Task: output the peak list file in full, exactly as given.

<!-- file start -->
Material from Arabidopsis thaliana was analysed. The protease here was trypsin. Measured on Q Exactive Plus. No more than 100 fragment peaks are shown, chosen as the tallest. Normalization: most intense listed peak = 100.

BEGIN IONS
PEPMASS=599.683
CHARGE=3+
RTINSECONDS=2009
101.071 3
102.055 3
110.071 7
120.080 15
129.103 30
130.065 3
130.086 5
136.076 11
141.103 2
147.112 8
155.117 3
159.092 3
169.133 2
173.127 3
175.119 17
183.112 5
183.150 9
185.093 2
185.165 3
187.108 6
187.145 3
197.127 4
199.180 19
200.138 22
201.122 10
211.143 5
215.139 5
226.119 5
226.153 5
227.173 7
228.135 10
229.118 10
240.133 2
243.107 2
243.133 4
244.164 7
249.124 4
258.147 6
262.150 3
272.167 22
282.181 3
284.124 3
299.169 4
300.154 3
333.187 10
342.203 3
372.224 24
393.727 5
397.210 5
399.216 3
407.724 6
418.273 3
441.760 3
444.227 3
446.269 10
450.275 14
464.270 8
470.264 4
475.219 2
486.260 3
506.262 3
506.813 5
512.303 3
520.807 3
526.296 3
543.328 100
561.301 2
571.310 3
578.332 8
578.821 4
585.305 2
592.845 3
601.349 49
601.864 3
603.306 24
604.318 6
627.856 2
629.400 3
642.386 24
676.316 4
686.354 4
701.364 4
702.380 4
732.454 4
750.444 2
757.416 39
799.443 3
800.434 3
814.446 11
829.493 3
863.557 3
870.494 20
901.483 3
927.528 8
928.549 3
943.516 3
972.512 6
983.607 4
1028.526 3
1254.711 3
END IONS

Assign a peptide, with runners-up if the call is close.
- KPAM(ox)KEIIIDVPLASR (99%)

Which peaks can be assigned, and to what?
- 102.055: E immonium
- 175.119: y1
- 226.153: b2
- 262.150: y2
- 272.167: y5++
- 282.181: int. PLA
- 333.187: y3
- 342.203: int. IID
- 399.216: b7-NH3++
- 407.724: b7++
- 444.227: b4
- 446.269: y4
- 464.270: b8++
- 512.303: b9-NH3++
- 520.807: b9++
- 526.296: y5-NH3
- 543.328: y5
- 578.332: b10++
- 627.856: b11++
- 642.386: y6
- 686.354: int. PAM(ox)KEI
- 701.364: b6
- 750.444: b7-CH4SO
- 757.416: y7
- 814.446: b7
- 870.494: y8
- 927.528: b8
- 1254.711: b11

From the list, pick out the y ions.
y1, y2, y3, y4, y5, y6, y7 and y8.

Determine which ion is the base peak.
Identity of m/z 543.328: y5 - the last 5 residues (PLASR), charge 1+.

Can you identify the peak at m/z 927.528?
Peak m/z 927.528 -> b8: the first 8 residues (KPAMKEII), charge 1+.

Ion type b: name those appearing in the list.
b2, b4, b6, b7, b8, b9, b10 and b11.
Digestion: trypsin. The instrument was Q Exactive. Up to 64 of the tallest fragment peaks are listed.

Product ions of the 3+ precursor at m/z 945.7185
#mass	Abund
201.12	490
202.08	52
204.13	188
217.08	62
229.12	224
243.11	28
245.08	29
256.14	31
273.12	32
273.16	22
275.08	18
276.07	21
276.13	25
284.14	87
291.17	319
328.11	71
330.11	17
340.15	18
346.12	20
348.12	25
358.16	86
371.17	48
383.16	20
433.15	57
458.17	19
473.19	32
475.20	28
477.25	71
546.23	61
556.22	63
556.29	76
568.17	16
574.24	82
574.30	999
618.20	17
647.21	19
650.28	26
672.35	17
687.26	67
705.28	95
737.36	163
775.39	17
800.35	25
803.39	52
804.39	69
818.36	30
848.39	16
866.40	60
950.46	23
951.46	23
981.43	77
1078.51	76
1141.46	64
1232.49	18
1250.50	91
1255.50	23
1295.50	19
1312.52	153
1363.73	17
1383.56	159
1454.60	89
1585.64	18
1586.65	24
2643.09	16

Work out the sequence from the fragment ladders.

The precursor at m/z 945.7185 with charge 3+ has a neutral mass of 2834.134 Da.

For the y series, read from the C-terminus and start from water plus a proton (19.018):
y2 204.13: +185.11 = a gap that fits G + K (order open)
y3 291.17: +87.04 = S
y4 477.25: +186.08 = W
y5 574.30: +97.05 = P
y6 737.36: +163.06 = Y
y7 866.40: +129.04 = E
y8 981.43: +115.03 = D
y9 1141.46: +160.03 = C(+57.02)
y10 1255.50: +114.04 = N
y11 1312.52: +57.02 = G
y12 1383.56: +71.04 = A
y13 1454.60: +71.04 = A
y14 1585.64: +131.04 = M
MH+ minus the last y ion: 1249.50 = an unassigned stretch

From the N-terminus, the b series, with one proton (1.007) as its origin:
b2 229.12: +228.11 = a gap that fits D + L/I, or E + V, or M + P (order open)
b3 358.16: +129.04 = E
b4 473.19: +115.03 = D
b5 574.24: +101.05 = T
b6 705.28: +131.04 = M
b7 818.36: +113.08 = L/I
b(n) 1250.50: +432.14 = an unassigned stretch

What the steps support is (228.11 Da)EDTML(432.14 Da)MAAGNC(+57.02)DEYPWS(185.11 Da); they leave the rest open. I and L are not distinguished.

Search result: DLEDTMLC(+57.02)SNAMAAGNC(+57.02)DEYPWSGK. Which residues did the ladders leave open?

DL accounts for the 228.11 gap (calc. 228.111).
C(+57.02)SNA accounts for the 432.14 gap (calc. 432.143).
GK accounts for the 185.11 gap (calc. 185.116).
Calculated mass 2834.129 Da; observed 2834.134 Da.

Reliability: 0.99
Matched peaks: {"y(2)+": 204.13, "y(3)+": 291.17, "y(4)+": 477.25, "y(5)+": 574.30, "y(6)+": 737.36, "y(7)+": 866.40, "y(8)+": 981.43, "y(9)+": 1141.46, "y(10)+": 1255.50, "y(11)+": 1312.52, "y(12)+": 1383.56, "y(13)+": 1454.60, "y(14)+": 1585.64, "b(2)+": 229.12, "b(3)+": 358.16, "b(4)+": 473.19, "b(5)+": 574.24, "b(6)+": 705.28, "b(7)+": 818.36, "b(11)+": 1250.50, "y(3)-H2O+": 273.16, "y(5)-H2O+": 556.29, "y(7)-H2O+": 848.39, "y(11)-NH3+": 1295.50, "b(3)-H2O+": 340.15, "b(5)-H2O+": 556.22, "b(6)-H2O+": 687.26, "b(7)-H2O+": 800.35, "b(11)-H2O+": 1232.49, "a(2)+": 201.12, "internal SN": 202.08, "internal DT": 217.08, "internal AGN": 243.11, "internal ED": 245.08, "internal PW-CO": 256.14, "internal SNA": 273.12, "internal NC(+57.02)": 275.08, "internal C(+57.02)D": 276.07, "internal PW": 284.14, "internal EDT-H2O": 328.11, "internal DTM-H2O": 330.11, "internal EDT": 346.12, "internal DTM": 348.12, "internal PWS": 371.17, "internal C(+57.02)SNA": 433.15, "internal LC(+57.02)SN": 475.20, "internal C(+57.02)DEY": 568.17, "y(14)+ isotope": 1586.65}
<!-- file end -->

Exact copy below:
Material from Arabidopsis thaliana was analysed. The protease here was trypsin. Measured on Q Exactive Plus. No more than 100 fragment peaks are shown, chosen as the tallest. Normalization: most intense listed peak = 100.

BEGIN IONS
PEPMASS=599.683
CHARGE=3+
RTINSECONDS=2009
101.071 3
102.055 3
110.071 7
120.080 15
129.103 30
130.065 3
130.086 5
136.076 11
141.103 2
147.112 8
155.117 3
159.092 3
169.133 2
173.127 3
175.119 17
183.112 5
183.150 9
185.093 2
185.165 3
187.108 6
187.145 3
197.127 4
199.180 19
200.138 22
201.122 10
211.143 5
215.139 5
226.119 5
226.153 5
227.173 7
228.135 10
229.118 10
240.133 2
243.107 2
243.133 4
244.164 7
249.124 4
258.147 6
262.150 3
272.167 22
282.181 3
284.124 3
299.169 4
300.154 3
333.187 10
342.203 3
372.224 24
393.727 5
397.210 5
399.216 3
407.724 6
418.273 3
441.760 3
444.227 3
446.269 10
450.275 14
464.270 8
470.264 4
475.219 2
486.260 3
506.262 3
506.813 5
512.303 3
520.807 3
526.296 3
543.328 100
561.301 2
571.310 3
578.332 8
578.821 4
585.305 2
592.845 3
601.349 49
601.864 3
603.306 24
604.318 6
627.856 2
629.400 3
642.386 24
676.316 4
686.354 4
701.364 4
702.380 4
732.454 4
750.444 2
757.416 39
799.443 3
800.434 3
814.446 11
829.493 3
863.557 3
870.494 20
901.483 3
927.528 8
928.549 3
943.516 3
972.512 6
983.607 4
1028.526 3
1254.711 3
END IONS

Assign a peptide, with runners-up if the call is close.
- KPAM(ox)KEIIIDVPLASR (99%)

Which peaks can be assigned, and to what?
- 102.055: E immonium
- 175.119: y1
- 226.153: b2
- 262.150: y2
- 272.167: y5++
- 282.181: int. PLA
- 333.187: y3
- 342.203: int. IID
- 399.216: b7-NH3++
- 407.724: b7++
- 444.227: b4
- 446.269: y4
- 464.270: b8++
- 512.303: b9-NH3++
- 520.807: b9++
- 526.296: y5-NH3
- 543.328: y5
- 578.332: b10++
- 627.856: b11++
- 642.386: y6
- 686.354: int. PAM(ox)KEI
- 701.364: b6
- 750.444: b7-CH4SO
- 757.416: y7
- 814.446: b7
- 870.494: y8
- 927.528: b8
- 1254.711: b11

From the list, pick out the y ions.
y1, y2, y3, y4, y5, y6, y7 and y8.

Determine which ion is the base peak.
Identity of m/z 543.328: y5 - the last 5 residues (PLASR), charge 1+.

Can you identify the peak at m/z 927.528?
Peak m/z 927.528 -> b8: the first 8 residues (KPAMKEII), charge 1+.

Ion type b: name those appearing in the list.
b2, b4, b6, b7, b8, b9, b10 and b11.
Digestion: trypsin. The instrument was Q Exactive. Up to 64 of the tallest fragment peaks are listed.

Product ions of the 3+ precursor at m/z 945.7185
#mass	Abund
201.12	490
202.08	52
204.13	188
217.08	62
229.12	224
243.11	28
245.08	29
256.14	31
273.12	32
273.16	22
275.08	18
276.07	21
276.13	25
284.14	87
291.17	319
328.11	71
330.11	17
340.15	18
346.12	20
348.12	25
358.16	86
371.17	48
383.16	20
433.15	57
458.17	19
473.19	32
475.20	28
477.25	71
546.23	61
556.22	63
556.29	76
568.17	16
574.24	82
574.30	999
618.20	17
647.21	19
650.28	26
672.35	17
687.26	67
705.28	95
737.36	163
775.39	17
800.35	25
803.39	52
804.39	69
818.36	30
848.39	16
866.40	60
950.46	23
951.46	23
981.43	77
1078.51	76
1141.46	64
1232.49	18
1250.50	91
1255.50	23
1295.50	19
1312.52	153
1363.73	17
1383.56	159
1454.60	89
1585.64	18
1586.65	24
2643.09	16

Work out the sequence from the fragment ladders.

The precursor at m/z 945.7185 with charge 3+ has a neutral mass of 2834.134 Da.

For the y series, read from the C-terminus and start from water plus a proton (19.018):
y2 204.13: +185.11 = a gap that fits G + K (order open)
y3 291.17: +87.04 = S
y4 477.25: +186.08 = W
y5 574.30: +97.05 = P
y6 737.36: +163.06 = Y
y7 866.40: +129.04 = E
y8 981.43: +115.03 = D
y9 1141.46: +160.03 = C(+57.02)
y10 1255.50: +114.04 = N
y11 1312.52: +57.02 = G
y12 1383.56: +71.04 = A
y13 1454.60: +71.04 = A
y14 1585.64: +131.04 = M
MH+ minus the last y ion: 1249.50 = an unassigned stretch

From the N-terminus, the b series, with one proton (1.007) as its origin:
b2 229.12: +228.11 = a gap that fits D + L/I, or E + V, or M + P (order open)
b3 358.16: +129.04 = E
b4 473.19: +115.03 = D
b5 574.24: +101.05 = T
b6 705.28: +131.04 = M
b7 818.36: +113.08 = L/I
b(n) 1250.50: +432.14 = an unassigned stretch

What the steps support is (228.11 Da)EDTML(432.14 Da)MAAGNC(+57.02)DEYPWS(185.11 Da); they leave the rest open. I and L are not distinguished.

Search result: DLEDTMLC(+57.02)SNAMAAGNC(+57.02)DEYPWSGK. Which residues did the ladders leave open?

DL accounts for the 228.11 gap (calc. 228.111).
C(+57.02)SNA accounts for the 432.14 gap (calc. 432.143).
GK accounts for the 185.11 gap (calc. 185.116).
Calculated mass 2834.129 Da; observed 2834.134 Da.

Reliability: 0.99
Matched peaks: {"y(2)+": 204.13, "y(3)+": 291.17, "y(4)+": 477.25, "y(5)+": 574.30, "y(6)+": 737.36, "y(7)+": 866.40, "y(8)+": 981.43, "y(9)+": 1141.46, "y(10)+": 1255.50, "y(11)+": 1312.52, "y(12)+": 1383.56, "y(13)+": 1454.60, "y(14)+": 1585.64, "b(2)+": 229.12, "b(3)+": 358.16, "b(4)+": 473.19, "b(5)+": 574.24, "b(6)+": 705.28, "b(7)+": 818.36, "b(11)+": 1250.50, "y(3)-H2O+": 273.16, "y(5)-H2O+": 556.29, "y(7)-H2O+": 848.39, "y(11)-NH3+": 1295.50, "b(3)-H2O+": 340.15, "b(5)-H2O+": 556.22, "b(6)-H2O+": 687.26, "b(7)-H2O+": 800.35, "b(11)-H2O+": 1232.49, "a(2)+": 201.12, "internal SN": 202.08, "internal DT": 217.08, "internal AGN": 243.11, "internal ED": 245.08, "internal PW-CO": 256.14, "internal SNA": 273.12, "internal NC(+57.02)": 275.08, "internal C(+57.02)D": 276.07, "internal PW": 284.14, "internal EDT-H2O": 328.11, "internal DTM-H2O": 330.11, "internal EDT": 346.12, "internal DTM": 348.12, "internal PWS": 371.17, "internal C(+57.02)SNA": 433.15, "internal LC(+57.02)SN": 475.20, "internal C(+57.02)DEY": 568.17, "y(14)+ isotope": 1586.65}